As of 6th July, there have been 5,950 cases of monkeypox in the European region. These cases have been reported in 33 countries and, according to the European Centre for Disease Prevention and Control (ECDC), account for around two-thirds of global cases.
Overall, the United Kingdom has reported the most cases (1,351). This is followed by Spain and Germany – each reporting about 1,250 – and then France, Portugal, and the Netherlands which have, so far, reported 350 and 500 cases.
So, what’s the EU’s guidance on monkeypox? The ECDC says that most of the reported cases were in males and 18-50, and mostly among men who have sex with men.
Currently, the agency says that it’s likely that the disease will spread further within this group, particularly in those with multiple sexual partners. Although there’s potential for transmission into other population groups, the ECDC says this is unlikely to spread more broadly.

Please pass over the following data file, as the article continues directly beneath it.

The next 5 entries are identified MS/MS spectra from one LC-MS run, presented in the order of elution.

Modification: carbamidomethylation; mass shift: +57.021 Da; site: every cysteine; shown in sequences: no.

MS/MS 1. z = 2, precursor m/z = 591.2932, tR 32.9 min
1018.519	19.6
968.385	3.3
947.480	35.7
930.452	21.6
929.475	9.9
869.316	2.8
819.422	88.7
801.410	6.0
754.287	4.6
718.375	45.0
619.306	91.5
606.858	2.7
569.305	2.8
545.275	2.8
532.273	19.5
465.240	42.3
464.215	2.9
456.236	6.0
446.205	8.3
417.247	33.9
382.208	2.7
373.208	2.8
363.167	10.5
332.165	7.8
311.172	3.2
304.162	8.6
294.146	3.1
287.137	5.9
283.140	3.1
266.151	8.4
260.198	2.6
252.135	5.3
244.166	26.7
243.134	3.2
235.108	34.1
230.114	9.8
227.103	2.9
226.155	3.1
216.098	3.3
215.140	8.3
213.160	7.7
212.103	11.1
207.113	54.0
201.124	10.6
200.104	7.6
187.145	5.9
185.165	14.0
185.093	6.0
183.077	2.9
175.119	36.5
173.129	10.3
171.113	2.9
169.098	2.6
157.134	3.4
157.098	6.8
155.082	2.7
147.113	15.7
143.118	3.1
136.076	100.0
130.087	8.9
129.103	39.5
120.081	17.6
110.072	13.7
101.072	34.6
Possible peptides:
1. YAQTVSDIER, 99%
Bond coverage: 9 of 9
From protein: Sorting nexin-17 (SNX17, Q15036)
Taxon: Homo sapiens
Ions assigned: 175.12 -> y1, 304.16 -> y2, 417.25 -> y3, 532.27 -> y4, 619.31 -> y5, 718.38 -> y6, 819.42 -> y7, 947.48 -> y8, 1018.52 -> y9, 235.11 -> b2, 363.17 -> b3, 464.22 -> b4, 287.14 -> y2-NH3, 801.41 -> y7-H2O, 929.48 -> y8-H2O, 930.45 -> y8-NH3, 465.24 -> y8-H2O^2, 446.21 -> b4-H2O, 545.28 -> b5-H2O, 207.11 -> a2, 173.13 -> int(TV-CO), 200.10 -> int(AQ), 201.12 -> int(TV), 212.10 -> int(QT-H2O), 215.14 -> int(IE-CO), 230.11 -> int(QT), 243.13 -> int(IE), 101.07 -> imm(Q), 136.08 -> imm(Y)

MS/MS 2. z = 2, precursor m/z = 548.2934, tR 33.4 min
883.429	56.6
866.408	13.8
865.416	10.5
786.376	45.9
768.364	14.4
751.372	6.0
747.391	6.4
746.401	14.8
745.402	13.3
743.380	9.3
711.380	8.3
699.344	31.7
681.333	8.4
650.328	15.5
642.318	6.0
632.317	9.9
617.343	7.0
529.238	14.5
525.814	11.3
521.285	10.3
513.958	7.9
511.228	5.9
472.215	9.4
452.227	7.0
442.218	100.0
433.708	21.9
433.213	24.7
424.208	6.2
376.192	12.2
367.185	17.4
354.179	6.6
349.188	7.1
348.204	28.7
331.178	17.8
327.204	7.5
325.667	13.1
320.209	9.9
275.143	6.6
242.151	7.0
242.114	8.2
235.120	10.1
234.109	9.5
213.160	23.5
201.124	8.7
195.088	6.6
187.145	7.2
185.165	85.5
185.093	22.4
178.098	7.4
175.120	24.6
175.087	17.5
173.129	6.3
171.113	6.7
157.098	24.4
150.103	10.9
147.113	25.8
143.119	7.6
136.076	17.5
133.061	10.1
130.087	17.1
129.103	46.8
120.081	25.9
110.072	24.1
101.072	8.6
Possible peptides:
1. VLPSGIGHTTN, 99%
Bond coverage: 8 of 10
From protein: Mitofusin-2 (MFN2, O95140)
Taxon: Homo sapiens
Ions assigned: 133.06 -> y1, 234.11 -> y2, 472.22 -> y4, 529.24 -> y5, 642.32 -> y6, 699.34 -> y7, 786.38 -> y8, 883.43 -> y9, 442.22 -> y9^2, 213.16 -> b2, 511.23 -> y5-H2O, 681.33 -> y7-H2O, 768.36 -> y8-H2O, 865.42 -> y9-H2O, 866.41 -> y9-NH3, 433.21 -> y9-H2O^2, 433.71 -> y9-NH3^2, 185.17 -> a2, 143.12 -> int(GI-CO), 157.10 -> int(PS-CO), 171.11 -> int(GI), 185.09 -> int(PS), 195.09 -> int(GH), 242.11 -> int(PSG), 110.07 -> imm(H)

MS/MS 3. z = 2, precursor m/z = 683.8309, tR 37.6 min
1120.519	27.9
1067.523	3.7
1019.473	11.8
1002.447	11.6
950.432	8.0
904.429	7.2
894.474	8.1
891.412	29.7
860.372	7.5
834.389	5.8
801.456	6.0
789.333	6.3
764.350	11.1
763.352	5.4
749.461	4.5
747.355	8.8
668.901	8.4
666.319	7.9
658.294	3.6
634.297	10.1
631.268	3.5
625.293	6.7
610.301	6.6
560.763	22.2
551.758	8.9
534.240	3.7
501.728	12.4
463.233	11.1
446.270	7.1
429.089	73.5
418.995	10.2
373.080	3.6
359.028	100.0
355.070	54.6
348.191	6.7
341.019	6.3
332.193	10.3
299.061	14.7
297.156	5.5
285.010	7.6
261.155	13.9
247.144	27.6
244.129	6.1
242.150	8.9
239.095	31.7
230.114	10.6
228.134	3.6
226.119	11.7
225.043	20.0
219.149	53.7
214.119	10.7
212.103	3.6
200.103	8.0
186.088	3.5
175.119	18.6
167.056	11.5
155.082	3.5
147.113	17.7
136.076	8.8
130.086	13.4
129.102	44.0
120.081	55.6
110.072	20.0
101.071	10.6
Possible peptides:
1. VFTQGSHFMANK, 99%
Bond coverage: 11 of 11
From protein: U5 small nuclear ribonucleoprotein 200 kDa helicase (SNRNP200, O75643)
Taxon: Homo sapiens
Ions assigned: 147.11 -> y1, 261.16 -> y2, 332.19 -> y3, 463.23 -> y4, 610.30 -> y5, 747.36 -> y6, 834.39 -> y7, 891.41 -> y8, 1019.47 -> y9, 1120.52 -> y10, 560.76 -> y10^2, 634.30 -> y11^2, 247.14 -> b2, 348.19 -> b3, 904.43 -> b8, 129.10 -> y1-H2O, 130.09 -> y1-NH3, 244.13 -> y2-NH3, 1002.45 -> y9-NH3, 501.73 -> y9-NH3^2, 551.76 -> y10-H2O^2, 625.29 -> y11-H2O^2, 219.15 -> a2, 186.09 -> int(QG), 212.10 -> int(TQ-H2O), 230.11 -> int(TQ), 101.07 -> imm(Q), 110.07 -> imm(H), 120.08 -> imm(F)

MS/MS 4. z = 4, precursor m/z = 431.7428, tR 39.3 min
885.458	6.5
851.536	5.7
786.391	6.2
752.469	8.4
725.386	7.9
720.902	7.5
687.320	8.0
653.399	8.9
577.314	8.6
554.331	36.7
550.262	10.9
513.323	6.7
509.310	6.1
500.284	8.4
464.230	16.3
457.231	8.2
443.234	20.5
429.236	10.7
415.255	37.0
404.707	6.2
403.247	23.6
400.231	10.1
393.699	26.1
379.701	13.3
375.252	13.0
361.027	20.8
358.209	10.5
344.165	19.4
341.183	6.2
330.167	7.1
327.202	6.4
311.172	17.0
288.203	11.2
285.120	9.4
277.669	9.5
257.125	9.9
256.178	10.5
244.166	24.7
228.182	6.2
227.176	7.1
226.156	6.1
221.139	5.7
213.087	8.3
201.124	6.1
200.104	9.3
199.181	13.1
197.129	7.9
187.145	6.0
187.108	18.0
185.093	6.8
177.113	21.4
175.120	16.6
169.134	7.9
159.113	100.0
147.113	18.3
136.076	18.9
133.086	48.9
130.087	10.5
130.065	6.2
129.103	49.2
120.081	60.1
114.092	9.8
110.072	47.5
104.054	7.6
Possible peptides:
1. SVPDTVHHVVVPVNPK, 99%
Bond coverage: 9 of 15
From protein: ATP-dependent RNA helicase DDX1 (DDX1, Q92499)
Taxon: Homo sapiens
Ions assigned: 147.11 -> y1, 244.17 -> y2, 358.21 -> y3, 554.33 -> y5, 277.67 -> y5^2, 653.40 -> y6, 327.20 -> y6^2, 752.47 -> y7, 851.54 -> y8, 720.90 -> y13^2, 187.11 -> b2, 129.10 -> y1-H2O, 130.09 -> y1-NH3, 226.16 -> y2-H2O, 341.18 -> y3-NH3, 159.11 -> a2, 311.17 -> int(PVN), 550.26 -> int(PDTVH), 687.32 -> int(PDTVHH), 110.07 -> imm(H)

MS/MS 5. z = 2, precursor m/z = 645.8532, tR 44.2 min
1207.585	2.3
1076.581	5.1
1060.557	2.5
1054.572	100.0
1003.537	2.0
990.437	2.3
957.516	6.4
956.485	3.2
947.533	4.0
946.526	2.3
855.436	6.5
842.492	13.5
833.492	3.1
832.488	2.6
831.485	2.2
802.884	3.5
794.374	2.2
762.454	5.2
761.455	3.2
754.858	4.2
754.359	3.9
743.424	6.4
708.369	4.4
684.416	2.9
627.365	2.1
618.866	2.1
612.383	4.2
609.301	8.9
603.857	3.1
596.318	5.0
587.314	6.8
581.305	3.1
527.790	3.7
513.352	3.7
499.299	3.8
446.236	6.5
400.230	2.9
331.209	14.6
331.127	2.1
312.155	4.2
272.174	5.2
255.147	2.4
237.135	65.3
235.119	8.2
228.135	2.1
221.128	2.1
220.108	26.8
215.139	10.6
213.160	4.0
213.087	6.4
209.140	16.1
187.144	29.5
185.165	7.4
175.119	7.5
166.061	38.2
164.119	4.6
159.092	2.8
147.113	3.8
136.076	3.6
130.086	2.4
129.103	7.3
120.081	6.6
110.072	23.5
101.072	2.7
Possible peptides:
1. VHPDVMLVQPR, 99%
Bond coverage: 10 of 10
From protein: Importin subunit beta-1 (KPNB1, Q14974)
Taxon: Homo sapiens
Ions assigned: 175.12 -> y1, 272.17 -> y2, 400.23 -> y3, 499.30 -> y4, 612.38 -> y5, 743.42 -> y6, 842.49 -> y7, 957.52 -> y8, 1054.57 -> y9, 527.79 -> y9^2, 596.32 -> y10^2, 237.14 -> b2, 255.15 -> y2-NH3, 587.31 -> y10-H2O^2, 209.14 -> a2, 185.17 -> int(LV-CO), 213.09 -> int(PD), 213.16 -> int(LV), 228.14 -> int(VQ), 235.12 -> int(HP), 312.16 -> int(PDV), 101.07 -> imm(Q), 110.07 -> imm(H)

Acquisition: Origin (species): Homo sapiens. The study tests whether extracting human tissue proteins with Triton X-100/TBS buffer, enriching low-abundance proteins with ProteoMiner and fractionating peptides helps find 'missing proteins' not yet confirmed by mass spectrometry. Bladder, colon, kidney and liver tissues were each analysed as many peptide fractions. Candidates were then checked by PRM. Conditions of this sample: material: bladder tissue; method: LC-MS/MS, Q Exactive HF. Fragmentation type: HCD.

The EU’s monkeypox prevention strategy
The ECDC has already announced several key strategies for preventing the disease from spreading more widely among the population: effective contact tracing, early diagnosis and isolation, and vaccination for high-risk groups.
To control the outbreak, the EU has advised national health services to prioritise vaccination for those with a high risk of exposure, and for frontline staff at risk of occupational exposure.
So far, nearly 13,600 doses of monkeypox vaccines have been delivered to European Union countries. Spain was the first country to get a delivery, receiving 5,300 doses in late June, followed by Germany, Belgium, and Portugal.
Since then, the EU signed a contract with Bavarian Nordic to purchase 109,090 doses of their 3rd generation vaccines, using a mechanism it developed in response to COVID-19.
Experts have also warned that the virus could be mistaken for an STD, which could cause delays in diagnosis. However, the WHO also points out that most cases are low risk and that a very small number of deaths have been recorded.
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